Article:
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Property Alliance v RBS (2018) – Court of Appeal locks down LIBOR claim

Property Alliance Group Ltd (“PAG”) v Royal Bank of Scotland plc (“RBS”) [2018] EWCA Civ 355.

On 2 March 2018, the Court of Appeal nailed down the coffin lid on the first LIBOR-related swaps miss-selling case, between Property Alliance Group and the Royal Bank of Scotland. PAG’s leave to appeal was dismissed.

Initial Case

PAG’s mis-selling claim was articulated on three fronts- misstatement, misrepresentation and a contractual claim- all essentially asserting that swaps sold to PAG by RBS failed to properly protect the claimant from adverse interest rate moves. PAG also claimed rescission with respect to RBS’ alleged misrepresentations over LIBOR and its setting process and related damages. PAG asserted that had they known of RBS’ LIBOR manipulation, they would not have entered the swap trades. In a judgement, widely regarded as a significant victory for the Banks, Mr Justice Asplin DBE found entirely for RBS, wholly dismissing PAG’s claims. As one of the early cases of the recently-formed Financial List, the judgement is worth reading in full- Property Alliance Group Ltd v Royal Bank of Scotland Plc [2016] EWHC 207 (Ch).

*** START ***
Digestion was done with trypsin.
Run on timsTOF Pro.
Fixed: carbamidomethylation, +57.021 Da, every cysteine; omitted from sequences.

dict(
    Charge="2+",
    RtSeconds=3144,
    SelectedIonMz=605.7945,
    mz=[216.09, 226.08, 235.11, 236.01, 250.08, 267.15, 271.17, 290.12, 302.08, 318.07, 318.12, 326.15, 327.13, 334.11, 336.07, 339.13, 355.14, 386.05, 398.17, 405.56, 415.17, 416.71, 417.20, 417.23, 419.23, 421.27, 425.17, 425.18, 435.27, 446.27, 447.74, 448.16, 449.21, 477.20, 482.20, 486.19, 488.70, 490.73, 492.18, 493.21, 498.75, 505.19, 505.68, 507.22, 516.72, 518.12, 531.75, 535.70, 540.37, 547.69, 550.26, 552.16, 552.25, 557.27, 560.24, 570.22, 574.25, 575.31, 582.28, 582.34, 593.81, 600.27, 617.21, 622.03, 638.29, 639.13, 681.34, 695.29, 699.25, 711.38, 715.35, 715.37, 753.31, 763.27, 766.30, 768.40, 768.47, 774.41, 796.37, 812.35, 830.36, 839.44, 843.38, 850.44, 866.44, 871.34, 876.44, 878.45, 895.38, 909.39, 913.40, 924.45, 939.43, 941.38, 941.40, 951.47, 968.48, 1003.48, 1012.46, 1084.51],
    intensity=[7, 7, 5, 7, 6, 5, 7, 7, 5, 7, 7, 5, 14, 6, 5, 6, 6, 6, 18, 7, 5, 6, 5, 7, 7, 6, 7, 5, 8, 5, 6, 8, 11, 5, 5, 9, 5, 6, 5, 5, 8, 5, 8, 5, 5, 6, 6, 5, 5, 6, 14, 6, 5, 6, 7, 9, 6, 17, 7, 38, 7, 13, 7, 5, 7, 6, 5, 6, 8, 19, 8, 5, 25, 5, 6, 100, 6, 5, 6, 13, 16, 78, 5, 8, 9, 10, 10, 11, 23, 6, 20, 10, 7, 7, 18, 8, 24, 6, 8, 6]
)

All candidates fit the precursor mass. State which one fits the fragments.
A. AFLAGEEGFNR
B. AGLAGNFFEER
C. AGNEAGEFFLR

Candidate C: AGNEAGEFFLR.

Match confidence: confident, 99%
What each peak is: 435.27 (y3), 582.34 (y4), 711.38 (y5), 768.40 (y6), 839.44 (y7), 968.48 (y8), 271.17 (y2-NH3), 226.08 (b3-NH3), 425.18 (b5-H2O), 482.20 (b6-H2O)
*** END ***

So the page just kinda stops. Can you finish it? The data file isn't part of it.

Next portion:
Re-stating its case, on appeal PAG claimed:

  • RBS negligently breached a duty of care by not illustrating worst-case break costs at the commencement of the trades.
  • By describing the swaps as “hedges”, RBS misrepresented the swaps as risk-reductive
  • RBS had manipulated LIBOR after impliedly representing that it would not do so.

In its dismissal, the Court of Appeal found:

  • There was no Hedley Byrne breach of duty by RBS (read our summary of Hedley Byrne v Heller here). RBS owed no duty to explain the potential effects of the trades.
  • The term “hedge” did not relate to a reduction in PAG’s interest rate risk, the swap was required by RBS to protect itself from PAG’s exposure to rising rates. PAG did not rely on the term when deciding to enter the trades.
  • Although there was implied representation that RBS would not manipulate LIBOR, there was no evidence that it had actually done so or intended to do so.


In dismissing PAG’s appeal, the Court has re-iterated its support for well-defined basis clauses as a substantive defence against claims for breach of duty. The judgement is a decisive victory for the clear drafting of relationship terms, rather than a victory for the Banks per se. Documentation should accordingly be revisited and refreshed as given relationships develop and progress in terms of customer classification. Increasing market volatility combined with a radically uncertain geo-political climate may lead to significant “hedging” losses and a consequent rise in similar claims; if their documentation is to act as shield, financial institutions should ensure it is fit for purpose.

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